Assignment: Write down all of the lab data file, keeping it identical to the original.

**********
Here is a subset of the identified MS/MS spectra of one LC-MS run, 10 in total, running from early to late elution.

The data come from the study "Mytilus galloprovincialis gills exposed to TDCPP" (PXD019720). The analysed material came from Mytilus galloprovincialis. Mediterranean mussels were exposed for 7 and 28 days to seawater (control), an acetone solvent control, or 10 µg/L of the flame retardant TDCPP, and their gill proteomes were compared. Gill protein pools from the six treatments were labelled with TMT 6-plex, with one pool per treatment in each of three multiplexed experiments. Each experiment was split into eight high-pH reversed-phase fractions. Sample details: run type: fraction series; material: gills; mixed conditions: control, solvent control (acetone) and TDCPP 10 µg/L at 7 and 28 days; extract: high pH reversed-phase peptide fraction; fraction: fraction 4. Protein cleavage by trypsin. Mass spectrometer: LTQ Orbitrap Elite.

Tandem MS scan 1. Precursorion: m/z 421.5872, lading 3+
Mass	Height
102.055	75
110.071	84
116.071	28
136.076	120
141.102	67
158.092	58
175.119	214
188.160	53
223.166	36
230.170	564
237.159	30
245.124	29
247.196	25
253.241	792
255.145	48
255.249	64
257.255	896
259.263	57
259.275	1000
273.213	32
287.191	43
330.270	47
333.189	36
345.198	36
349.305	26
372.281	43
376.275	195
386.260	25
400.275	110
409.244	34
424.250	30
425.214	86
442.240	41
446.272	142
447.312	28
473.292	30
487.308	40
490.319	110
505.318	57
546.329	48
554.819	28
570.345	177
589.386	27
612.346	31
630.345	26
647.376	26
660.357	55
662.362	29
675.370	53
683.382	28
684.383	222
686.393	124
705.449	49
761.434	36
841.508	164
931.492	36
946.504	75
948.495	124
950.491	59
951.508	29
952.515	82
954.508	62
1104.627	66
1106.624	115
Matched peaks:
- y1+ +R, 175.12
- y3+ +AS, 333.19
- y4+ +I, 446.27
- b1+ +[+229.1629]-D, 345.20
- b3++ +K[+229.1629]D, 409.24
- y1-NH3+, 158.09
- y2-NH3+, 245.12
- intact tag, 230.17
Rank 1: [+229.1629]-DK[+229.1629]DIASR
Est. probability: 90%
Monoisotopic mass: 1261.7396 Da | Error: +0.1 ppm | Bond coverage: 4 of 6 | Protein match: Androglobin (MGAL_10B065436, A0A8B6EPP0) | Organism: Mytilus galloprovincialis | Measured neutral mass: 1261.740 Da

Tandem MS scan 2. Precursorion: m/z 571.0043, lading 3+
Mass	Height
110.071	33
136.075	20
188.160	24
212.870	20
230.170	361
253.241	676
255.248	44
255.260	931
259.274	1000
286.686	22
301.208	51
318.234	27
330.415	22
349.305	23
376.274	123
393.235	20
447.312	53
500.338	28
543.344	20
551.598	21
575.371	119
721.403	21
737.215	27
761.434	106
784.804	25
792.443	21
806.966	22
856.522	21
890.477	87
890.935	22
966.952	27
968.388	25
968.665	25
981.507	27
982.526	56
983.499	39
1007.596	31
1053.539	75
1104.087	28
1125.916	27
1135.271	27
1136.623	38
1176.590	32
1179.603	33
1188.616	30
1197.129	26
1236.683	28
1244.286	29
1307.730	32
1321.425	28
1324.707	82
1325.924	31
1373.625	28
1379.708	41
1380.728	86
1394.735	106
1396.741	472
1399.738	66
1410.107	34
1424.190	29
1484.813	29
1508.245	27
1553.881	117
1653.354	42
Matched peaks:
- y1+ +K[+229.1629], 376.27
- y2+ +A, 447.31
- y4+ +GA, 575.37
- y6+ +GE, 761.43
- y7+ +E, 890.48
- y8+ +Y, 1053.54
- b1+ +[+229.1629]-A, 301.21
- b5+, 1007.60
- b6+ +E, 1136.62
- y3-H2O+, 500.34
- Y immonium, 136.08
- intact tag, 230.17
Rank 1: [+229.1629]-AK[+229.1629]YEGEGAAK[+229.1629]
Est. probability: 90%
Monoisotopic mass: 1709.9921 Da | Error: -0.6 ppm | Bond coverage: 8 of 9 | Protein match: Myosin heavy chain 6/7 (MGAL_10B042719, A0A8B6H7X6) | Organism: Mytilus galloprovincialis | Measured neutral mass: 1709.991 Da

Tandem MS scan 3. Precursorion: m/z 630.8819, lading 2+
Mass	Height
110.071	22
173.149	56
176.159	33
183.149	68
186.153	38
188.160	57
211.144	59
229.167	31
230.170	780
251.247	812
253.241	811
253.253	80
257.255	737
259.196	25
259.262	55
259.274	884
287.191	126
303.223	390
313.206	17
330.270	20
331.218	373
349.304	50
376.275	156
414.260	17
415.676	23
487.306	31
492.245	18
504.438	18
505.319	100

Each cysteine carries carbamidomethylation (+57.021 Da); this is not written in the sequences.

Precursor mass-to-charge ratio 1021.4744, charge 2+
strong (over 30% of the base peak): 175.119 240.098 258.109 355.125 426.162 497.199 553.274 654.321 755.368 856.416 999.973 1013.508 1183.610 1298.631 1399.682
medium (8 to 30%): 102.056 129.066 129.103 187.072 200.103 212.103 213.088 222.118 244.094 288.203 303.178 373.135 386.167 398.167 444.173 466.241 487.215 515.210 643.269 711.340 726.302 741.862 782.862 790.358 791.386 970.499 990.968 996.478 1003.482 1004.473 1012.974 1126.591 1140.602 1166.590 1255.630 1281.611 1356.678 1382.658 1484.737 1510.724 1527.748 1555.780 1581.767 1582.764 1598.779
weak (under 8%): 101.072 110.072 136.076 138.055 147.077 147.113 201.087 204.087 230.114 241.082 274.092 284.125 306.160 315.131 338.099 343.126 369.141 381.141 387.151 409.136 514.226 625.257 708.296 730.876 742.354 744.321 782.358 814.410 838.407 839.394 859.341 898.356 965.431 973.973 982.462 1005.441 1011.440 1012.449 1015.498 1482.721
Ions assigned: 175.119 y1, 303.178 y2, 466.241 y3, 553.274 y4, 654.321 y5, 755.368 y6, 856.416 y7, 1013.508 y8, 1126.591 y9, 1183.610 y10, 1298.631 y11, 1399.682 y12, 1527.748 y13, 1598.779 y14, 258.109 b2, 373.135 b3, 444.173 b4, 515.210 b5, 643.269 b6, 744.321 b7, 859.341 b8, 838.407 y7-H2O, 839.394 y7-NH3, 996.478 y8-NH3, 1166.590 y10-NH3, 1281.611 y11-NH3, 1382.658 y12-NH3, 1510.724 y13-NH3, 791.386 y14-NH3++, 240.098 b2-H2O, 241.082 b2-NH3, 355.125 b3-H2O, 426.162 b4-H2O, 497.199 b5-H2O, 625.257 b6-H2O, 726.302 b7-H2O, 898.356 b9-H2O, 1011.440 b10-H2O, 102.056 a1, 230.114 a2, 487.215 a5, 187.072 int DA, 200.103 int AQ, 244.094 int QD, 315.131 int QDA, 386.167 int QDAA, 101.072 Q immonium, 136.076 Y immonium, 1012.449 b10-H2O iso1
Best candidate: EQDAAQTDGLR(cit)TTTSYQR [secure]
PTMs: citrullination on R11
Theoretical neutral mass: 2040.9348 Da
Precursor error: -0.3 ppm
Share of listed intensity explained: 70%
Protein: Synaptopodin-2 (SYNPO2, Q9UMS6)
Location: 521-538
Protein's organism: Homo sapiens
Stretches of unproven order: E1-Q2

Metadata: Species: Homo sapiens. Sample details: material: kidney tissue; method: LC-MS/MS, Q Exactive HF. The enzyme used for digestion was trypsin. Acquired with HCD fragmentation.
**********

Here is a subset of the identified MS/MS spectra of one LC-MS run, 10 in total, running from early to late elution.

The data come from the study "Mytilus galloprovincialis gills exposed to TDCPP" (PXD019720). The analysed material came from Mytilus galloprovincialis. Mediterranean mussels were exposed for 7 and 28 days to seawater (control), an acetone solvent control, or 10 µg/L of the flame retardant TDCPP, and their gill proteomes were compared. Gill protein pools from the six treatments were labelled with TMT 6-plex, with one pool per treatment in each of three multiplexed experiments. Each experiment was split into eight high-pH reversed-phase fractions. Sample details: run type: fraction series; material: gills; mixed conditions: control, solvent control (acetone) and TDCPP 10 µg/L at 7 and 28 days; extract: high pH reversed-phase peptide fraction; fraction: fraction 4. Protein cleavage by trypsin. Mass spectrometer: LTQ Orbitrap Elite.

Tandem MS scan 1. Precursorion: m/z 421.5872, lading 3+
Mass	Height
102.055	75
110.071	84
116.071	28
136.076	120
141.102	67
158.092	58
175.119	214
188.160	53
223.166	36
230.170	564
237.159	30
245.124	29
247.196	25
253.241	792
255.145	48
255.249	64
257.255	896
259.263	57
259.275	1000
273.213	32
287.191	43
330.270	47
333.189	36
345.198	36
349.305	26
372.281	43
376.275	195
386.260	25
400.275	110
409.244	34
424.250	30
425.214	86
442.240	41
446.272	142
447.312	28
473.292	30
487.308	40
490.319	110
505.318	57
546.329	48
554.819	28
570.345	177
589.386	27
612.346	31
630.345	26
647.376	26
660.357	55
662.362	29
675.370	53
683.382	28
684.383	222
686.393	124
705.449	49
761.434	36
841.508	164
931.492	36
946.504	75
948.495	124
950.491	59
951.508	29
952.515	82
954.508	62
1104.627	66
1106.624	115
Matched peaks:
- y1+ +R, 175.12
- y3+ +AS, 333.19
- y4+ +I, 446.27
- b1+ +[+229.1629]-D, 345.20
- b3++ +K[+229.1629]D, 409.24
- y1-NH3+, 158.09
- y2-NH3+, 245.12
- intact tag, 230.17
Rank 1: [+229.1629]-DK[+229.1629]DIASR
Est. probability: 90%
Monoisotopic mass: 1261.7396 Da | Error: +0.1 ppm | Bond coverage: 4 of 6 | Protein match: Androglobin (MGAL_10B065436, A0A8B6EPP0) | Organism: Mytilus galloprovincialis | Measured neutral mass: 1261.740 Da

Tandem MS scan 2. Precursorion: m/z 571.0043, lading 3+
Mass	Height
110.071	33
136.075	20
188.160	24
212.870	20
230.170	361
253.241	676
255.248	44
255.260	931
259.274	1000
286.686	22
301.208	51
318.234	27
330.415	22
349.305	23
376.274	123
393.235	20
447.312	53
500.338	28
543.344	20
551.598	21
575.371	119
721.403	21
737.215	27
761.434	106
784.804	25
792.443	21
806.966	22
856.522	21
890.477	87
890.935	22
966.952	27
968.388	25
968.665	25
981.507	27
982.526	56
983.499	39
1007.596	31
1053.539	75
1104.087	28
1125.916	27
1135.271	27
1136.623	38
1176.590	32
1179.603	33
1188.616	30
1197.129	26
1236.683	28
1244.286	29
1307.730	32
1321.425	28
1324.707	82
1325.924	31
1373.625	28
1379.708	41
1380.728	86
1394.735	106
1396.741	472
1399.738	66
1410.107	34
1424.190	29
1484.813	29
1508.245	27
1553.881	117
1653.354	42
Matched peaks:
- y1+ +K[+229.1629], 376.27
- y2+ +A, 447.31
- y4+ +GA, 575.37
- y6+ +GE, 761.43
- y7+ +E, 890.48
- y8+ +Y, 1053.54
- b1+ +[+229.1629]-A, 301.21
- b5+, 1007.60
- b6+ +E, 1136.62
- y3-H2O+, 500.34
- Y immonium, 136.08
- intact tag, 230.17
Rank 1: [+229.1629]-AK[+229.1629]YEGEGAAK[+229.1629]
Est. probability: 90%
Monoisotopic mass: 1709.9921 Da | Error: -0.6 ppm | Bond coverage: 8 of 9 | Protein match: Myosin heavy chain 6/7 (MGAL_10B042719, A0A8B6H7X6) | Organism: Mytilus galloprovincialis | Measured neutral mass: 1709.991 Da

Tandem MS scan 3. Precursorion: m/z 630.8819, lading 2+
Mass	Height
110.071	22
173.149	56
176.159	33
183.149	68
186.153	38
188.160	57
211.144	59
229.167	31
230.170	780
251.247	812
253.241	811
253.253	80
257.255	737
259.196	25
259.262	55
259.274	884
287.191	126
303.223	390
313.206	17
330.270	20
331.218	373
349.304	50
376.275	156
414.260	17
415.676	23
487.306	31
492.245	18
504.438	18
505.319	100

Each cysteine carries carbamidomethylation (+57.021 Da); this is not written in the sequences.

Precursor mass-to-charge ratio 1021.4744, charge 2+
strong (over 30% of the base peak): 175.119 240.098 258.109 355.125 426.162 497.199 553.274 654.321 755.368 856.416 999.973 1013.508 1183.610 1298.631 1399.682
medium (8 to 30%): 102.056 129.066 129.103 187.072 200.103 212.103 213.088 222.118 244.094 288.203 303.178 373.135 386.167 398.167 444.173 466.241 487.215 515.210 643.269 711.340 726.302 741.862 782.862 790.358 791.386 970.499 990.968 996.478 1003.482 1004.473 1012.974 1126.591 1140.602 1166.590 1255.630 1281.611 1356.678 1382.658 1484.737 1510.724 1527.748 1555.780 1581.767 1582.764 1598.779
weak (under 8%): 101.072 110.072 136.076 138.055 147.077 147.113 201.087 204.087 230.114 241.082 274.092 284.125 306.160 315.131 338.099 343.126 369.141 381.141 387.151 409.136 514.226 625.257 708.296 730.876 742.354 744.321 782.358 814.410 838.407 839.394 859.341 898.356 965.431 973.973 982.462 1005.441 1011.440 1012.449 1015.498 1482.721
Ions assigned: 175.119 y1, 303.178 y2, 466.241 y3, 553.274 y4, 654.321 y5, 755.368 y6, 856.416 y7, 1013.508 y8, 1126.591 y9, 1183.610 y10, 1298.631 y11, 1399.682 y12, 1527.748 y13, 1598.779 y14, 258.109 b2, 373.135 b3, 444.173 b4, 515.210 b5, 643.269 b6, 744.321 b7, 859.341 b8, 838.407 y7-H2O, 839.394 y7-NH3, 996.478 y8-NH3, 1166.590 y10-NH3, 1281.611 y11-NH3, 1382.658 y12-NH3, 1510.724 y13-NH3, 791.386 y14-NH3++, 240.098 b2-H2O, 241.082 b2-NH3, 355.125 b3-H2O, 426.162 b4-H2O, 497.199 b5-H2O, 625.257 b6-H2O, 726.302 b7-H2O, 898.356 b9-H2O, 1011.440 b10-H2O, 102.056 a1, 230.114 a2, 487.215 a5, 187.072 int DA, 200.103 int AQ, 244.094 int QD, 315.131 int QDA, 386.167 int QDAA, 101.072 Q immonium, 136.076 Y immonium, 1012.449 b10-H2O iso1
Best candidate: EQDAAQTDGLR(cit)TTTSYQR [secure]
PTMs: citrullination on R11
Theoretical neutral mass: 2040.9348 Da
Precursor error: -0.3 ppm
Share of listed intensity explained: 70%
Protein: Synaptopodin-2 (SYNPO2, Q9UMS6)
Location: 521-538
Protein's organism: Homo sapiens
Stretches of unproven order: E1-Q2

Metadata: Species: Homo sapiens. Sample details: material: kidney tissue; method: LC-MS/MS, Q Exactive HF. The enzyme used for digestion was trypsin. Acquired with HCD fragmentation.